Athens, Greece – Racist attacks targeting the homes of migrant workers have surged in Piraeus, a port city near the Greek capital, since Christmas, according to an anti-racist activist group.
More than 30 homes where migrant labourers reside – most of whom are Pakistani nationals – have been targeted since December 25, the anti-racist group Keerfa said on Friday.
Petros Constantinou, Keerfa's national director, said the sharp uptick in violence comes amid a 40-day period of attacks on migrant homes in the area.
"It's been happening at least three times per week," he told Al Jazeera. "They are targeting homes where it is obvious migrants are living."
The incidents have taken place primarily in Renti and Nikaia, two neighbourhoods in Piraeus with large immigrant populations.
Constantinou said anti-Muslim slogans had also been spray-painted on the entrances and walls of several homes. "These appear to be organised attacks," he said, explaining that the assailants were swiftly picked up by getaway cars after the incidents concluded.
He added that similar attacks have taken place to a lesser degree in nearby neighbourhoods in recent weeks.
"It seems that the attack squads of Golden Dawn are coming back and teaching new members how to attack migrants," Constantinou argued, referring to the Greek neo-fascist party that currently has 16 seats in the national parliament.
Javed Aslam, president of the Pakistani Community in Greece organisation, explained that the attackers broke the glass of windows in several homes while shouting xenophobic comments.
"They are saying 'you're dirty, leave our country' while they do it," he told Al Jazeera.
Noting that no one has been injured yet in the recent spate of attacks, Aslam warned nonetheless: "It looks like the fascists are preparing for more violent attacks [on migrants]."
While Aslam said it is still uncertain who the assailants were, he also suspects that they are members of Golden Dawn.
"Who else could be behind these attacks?"
History of violence
In an ostensibly unrelated statement published on Friday, the Golden Dawn said that "Islam is incapable of coexisting with western culture".
"If Europe, and even more obviously Greece, does not realise the complete failure of the 'political integration' of the illegal Muslim immigration to Europe and Greece which overwhelms us … we will soon be lead into enormous problems, [including] wars in our own cities," the Greek-language statement proclaimed.
In past years, Golden Dawn members orchestrated attacks on migrants, refugees and political opponents in areas across the country.
In January 2013, a pair of men linked to Golden Dawn killed Shahzad Luqman, a 26-year-old Pakistani who was on his way to work while he was fatally stabbed.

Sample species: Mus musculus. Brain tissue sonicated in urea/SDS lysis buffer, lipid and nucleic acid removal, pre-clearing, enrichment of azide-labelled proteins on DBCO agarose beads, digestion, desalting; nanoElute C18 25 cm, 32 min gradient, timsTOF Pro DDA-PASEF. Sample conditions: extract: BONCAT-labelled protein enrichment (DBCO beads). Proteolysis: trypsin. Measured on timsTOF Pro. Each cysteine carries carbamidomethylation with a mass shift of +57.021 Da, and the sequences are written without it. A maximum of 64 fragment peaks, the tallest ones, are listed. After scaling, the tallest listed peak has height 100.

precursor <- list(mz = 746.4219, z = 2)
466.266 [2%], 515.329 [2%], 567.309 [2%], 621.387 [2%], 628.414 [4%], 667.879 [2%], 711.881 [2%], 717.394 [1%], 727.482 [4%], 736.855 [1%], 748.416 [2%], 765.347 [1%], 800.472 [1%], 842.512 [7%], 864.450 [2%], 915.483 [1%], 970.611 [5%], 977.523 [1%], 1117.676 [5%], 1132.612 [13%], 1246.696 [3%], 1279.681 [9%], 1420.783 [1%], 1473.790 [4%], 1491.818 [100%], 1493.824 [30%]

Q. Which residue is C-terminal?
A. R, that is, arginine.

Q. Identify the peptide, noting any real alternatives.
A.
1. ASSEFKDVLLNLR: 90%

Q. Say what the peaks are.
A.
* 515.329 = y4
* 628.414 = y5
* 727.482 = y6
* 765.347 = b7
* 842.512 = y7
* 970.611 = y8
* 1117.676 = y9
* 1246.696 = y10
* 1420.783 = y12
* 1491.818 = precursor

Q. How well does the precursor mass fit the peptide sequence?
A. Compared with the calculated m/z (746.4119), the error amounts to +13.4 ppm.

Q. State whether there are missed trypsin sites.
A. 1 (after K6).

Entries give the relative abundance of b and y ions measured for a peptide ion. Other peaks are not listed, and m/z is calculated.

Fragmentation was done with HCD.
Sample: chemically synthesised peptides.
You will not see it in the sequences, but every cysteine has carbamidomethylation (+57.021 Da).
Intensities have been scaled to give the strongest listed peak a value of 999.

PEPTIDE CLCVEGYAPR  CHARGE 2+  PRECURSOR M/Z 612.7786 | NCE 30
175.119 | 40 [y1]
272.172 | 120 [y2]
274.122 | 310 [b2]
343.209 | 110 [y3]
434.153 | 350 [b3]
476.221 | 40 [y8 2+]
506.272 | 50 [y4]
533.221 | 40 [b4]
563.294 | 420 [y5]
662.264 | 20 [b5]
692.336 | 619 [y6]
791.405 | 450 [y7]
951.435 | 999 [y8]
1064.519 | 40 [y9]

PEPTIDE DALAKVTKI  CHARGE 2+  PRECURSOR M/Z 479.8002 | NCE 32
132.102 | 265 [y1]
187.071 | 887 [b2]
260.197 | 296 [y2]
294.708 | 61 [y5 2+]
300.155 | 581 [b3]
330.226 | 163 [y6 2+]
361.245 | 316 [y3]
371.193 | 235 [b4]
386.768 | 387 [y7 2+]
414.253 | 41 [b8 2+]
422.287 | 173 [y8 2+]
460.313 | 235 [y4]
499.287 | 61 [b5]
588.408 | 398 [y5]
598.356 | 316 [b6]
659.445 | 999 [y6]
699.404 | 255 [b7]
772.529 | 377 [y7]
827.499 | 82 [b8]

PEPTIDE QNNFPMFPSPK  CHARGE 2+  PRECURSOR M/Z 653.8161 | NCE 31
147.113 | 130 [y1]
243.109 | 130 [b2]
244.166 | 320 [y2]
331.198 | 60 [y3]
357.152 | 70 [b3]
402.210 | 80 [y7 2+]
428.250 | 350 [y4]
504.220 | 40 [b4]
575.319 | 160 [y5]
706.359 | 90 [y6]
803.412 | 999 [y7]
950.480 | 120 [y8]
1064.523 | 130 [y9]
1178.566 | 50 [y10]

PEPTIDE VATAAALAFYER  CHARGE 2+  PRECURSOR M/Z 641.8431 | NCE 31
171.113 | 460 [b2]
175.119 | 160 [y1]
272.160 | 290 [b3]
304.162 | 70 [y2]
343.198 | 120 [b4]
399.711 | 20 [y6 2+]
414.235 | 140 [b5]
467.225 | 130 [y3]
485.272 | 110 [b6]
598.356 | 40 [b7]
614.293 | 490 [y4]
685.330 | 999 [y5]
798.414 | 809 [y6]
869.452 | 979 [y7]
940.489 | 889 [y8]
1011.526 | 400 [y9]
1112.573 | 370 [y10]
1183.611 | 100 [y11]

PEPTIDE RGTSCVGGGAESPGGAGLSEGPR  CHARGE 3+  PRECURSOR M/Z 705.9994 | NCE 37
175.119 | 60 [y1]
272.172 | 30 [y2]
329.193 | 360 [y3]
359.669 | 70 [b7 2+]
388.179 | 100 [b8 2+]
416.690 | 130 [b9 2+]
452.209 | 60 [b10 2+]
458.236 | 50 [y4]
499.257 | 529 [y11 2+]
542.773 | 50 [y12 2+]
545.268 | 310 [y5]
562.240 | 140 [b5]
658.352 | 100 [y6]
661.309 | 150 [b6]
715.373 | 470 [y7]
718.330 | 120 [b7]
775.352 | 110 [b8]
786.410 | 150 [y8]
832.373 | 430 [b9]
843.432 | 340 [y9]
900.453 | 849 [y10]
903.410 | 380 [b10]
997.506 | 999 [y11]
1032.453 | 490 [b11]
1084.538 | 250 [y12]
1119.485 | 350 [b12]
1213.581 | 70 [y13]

|Mourners gather in front of the coffin of Shahzad Luqman in January 2013 [Yannis Behrakis/Reuters]|
Later that year, in September, a Golden Dawn member stabbed to death Pavlos Fyssas, an anti-fascist rapper, in the Keratsini neighbourhood of Piraeus.
In 2017, Aslam explained, there was a sharp increase in attacks targeting Pakistani labourers in areas near Athens, particularly in the industrial area of Aspropyrgos.
In October, a group of black-clad men attacked a pair of Pakistani workers in Aspropyrgos, beating them with metal bars and stabbing them.
During that attack, the men threatened to burn the migrants alive, Ashfak Mahmoud, one of the victims, told local media at the time.
Between August 2016 and August 2017, the Pakistani Community in Greece recorded between 70 and 80 attacks targeting migrant workers in Aspropyrgos.
During the first six months of 2017, Greek police recorded at least 75 hate crimes, while they documented 84 hate crimes during the entirety of 2016, according to statistics provided to Al Jazeera.
Of that total, police documented 47 hate crimes motivated by race, skin colour or national origin between January and June of last year. Comparatively, 48 such incidents took place throughout all of 2016.
The police statistics for the second half of 2017 are not yet available.
Asked about the political affiliations of the perpetrators, a police spokesperson said police do not quantify hate crimes based on "ideological background" of "any person or groups of people" who execute such attacks.
'Go back to your village. Leave.'
Yet, rights groups and monitors warn that official statistics can be misleading because victims often do not file reports with the police.
Tina Stavrinaki, a legal officer at the Racist Violence Recording Network, explained that several incidents in 2017 "should alert us of the reappearance of group violence", referring to a wave of xenophobic violence that gripped the country in 2012 and 2013.
"But it doesn't mean necessarily that this indicates a return to the same situation as 2012 and 2013," she told Al Jazeera. "Nonetheless, we have to be vigilant and remain alert."
In November, a group of masked men attacked the home of an 11-year-old Afghan refugee who had gained national attention a month earlier after being prevented from carrying a Greek flag during a school parade.
The boy was identified only as Emir in the local press.
After smashing windows and throwing rocks and beer bottles at the home, the assailants left behind a letter that read: "Go back to your village. Leave."
A previously unknown group called Crypteia, a reference to a group of ancient Spartans notorious for attacking slaves, subsequently claimed responsibility for the attack on the boy's home.
Crypteia is believed to be an offshoot of the Golden Dawn, which has scaled back attacks in recent years due to the ongoing trial of 69 members who are accused of running a criminal organisation.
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